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Miss Manners: People keep trying to eat and drink in my office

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Dear Miss Manners: I have been a lawyer for almost 30 years. Over the last few years, more and more clients or potential clients have come into my office carrying coffee or some other drink.

Obviously this creates a potential for a spill or ring on my beautiful desk. Also, eating or drinking is inappropriate and rude in a professional office. I do not eat or drink when clients are present, and I am surprised that some people think this is acceptable. What do you think?

That these days, owners of expensive desks, even when they are right, would do well to keep a supply of paper towels handy. But Miss Manners would allow you to say in a hospitable tone, “Why don’t you sit down and finish that and then we’ll talk,” which they might do hastily, knowing that your time is billable.

Dear Miss Manners: I have a dear friend I’ve been close to for about 10 years. I was the maid of honor for her wedding and performed all my duties, like throwing the shower and the bachelorette party.

I told her that because I was tight on money at the time, throwing these parties and paying for the supplies would have to be my wedding gift, which she seemed absolutely fine with. Her 200-plus guests all got her lovely gifts.

Now I am engaged, and because I am currently expecting, I am not working very much. My fiance isn’t, either, as he is in the middle of a career change. We are having a small, intimate wedding, and are not expecting to receive many gifts, except from the few friends attending, of whom she is one.

I have said that we would have a tight belt for some time, and she often responds by laughing and saying she spends however much she likes because, fortunately, her husband makes plenty of money.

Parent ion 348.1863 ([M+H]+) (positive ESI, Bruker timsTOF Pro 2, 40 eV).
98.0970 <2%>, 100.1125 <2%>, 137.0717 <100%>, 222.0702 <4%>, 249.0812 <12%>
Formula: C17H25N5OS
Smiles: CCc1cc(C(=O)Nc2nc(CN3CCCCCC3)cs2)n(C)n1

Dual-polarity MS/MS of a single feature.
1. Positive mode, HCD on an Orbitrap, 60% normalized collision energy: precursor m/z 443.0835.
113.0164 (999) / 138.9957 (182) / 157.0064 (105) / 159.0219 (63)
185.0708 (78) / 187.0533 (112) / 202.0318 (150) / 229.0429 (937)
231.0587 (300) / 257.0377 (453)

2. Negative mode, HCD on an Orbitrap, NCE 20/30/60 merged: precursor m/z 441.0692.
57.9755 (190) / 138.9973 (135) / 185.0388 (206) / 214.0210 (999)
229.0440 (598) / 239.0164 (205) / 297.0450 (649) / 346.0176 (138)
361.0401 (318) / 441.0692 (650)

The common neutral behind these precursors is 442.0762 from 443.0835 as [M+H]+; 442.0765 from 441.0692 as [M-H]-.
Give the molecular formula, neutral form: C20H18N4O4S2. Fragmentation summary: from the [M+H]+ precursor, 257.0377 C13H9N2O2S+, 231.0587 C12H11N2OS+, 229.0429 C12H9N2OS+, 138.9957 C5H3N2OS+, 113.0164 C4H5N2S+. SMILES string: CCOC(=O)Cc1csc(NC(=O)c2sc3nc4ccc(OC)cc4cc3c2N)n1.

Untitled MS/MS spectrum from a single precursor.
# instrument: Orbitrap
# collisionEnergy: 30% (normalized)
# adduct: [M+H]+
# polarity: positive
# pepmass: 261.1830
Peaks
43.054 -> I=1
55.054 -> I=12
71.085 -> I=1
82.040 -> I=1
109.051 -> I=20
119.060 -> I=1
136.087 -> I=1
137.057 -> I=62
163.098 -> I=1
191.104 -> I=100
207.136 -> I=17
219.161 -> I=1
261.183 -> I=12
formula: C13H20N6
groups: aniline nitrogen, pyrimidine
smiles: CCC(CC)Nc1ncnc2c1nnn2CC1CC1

My registry came up the other day, and she told me that I had registered for many expensive items, and asked if there was anything she could buy me from elsewhere. (Multiple items on the registry are between $15 and $40, and she has told me before that she usually spends $40 on a shower gift.)

I was flabbergasted, hurt and offended. Am I in the wrong here? How should I respond without being petty and making the situation awkward?

When you say you are “not expecting to receive many gifts, except from the few friends attending,” Miss Manners infers that you have misplaced your grammar and not your priorities.

Your desire is to de-emphasize gift-giving, which, in company with good manners, limits how you can respond to your friend’s question.

You can protest that you really do not want anything, you can refuse to provide any ideas for further acquisitions — and you can repeat either or both as often as necessary.

New Miss Manners columns are posted Monday through Saturday on washingtonpost.com/advice. You can send questions to Miss Manners at her website, missmanners.com. You can also follow her @RealMissManners.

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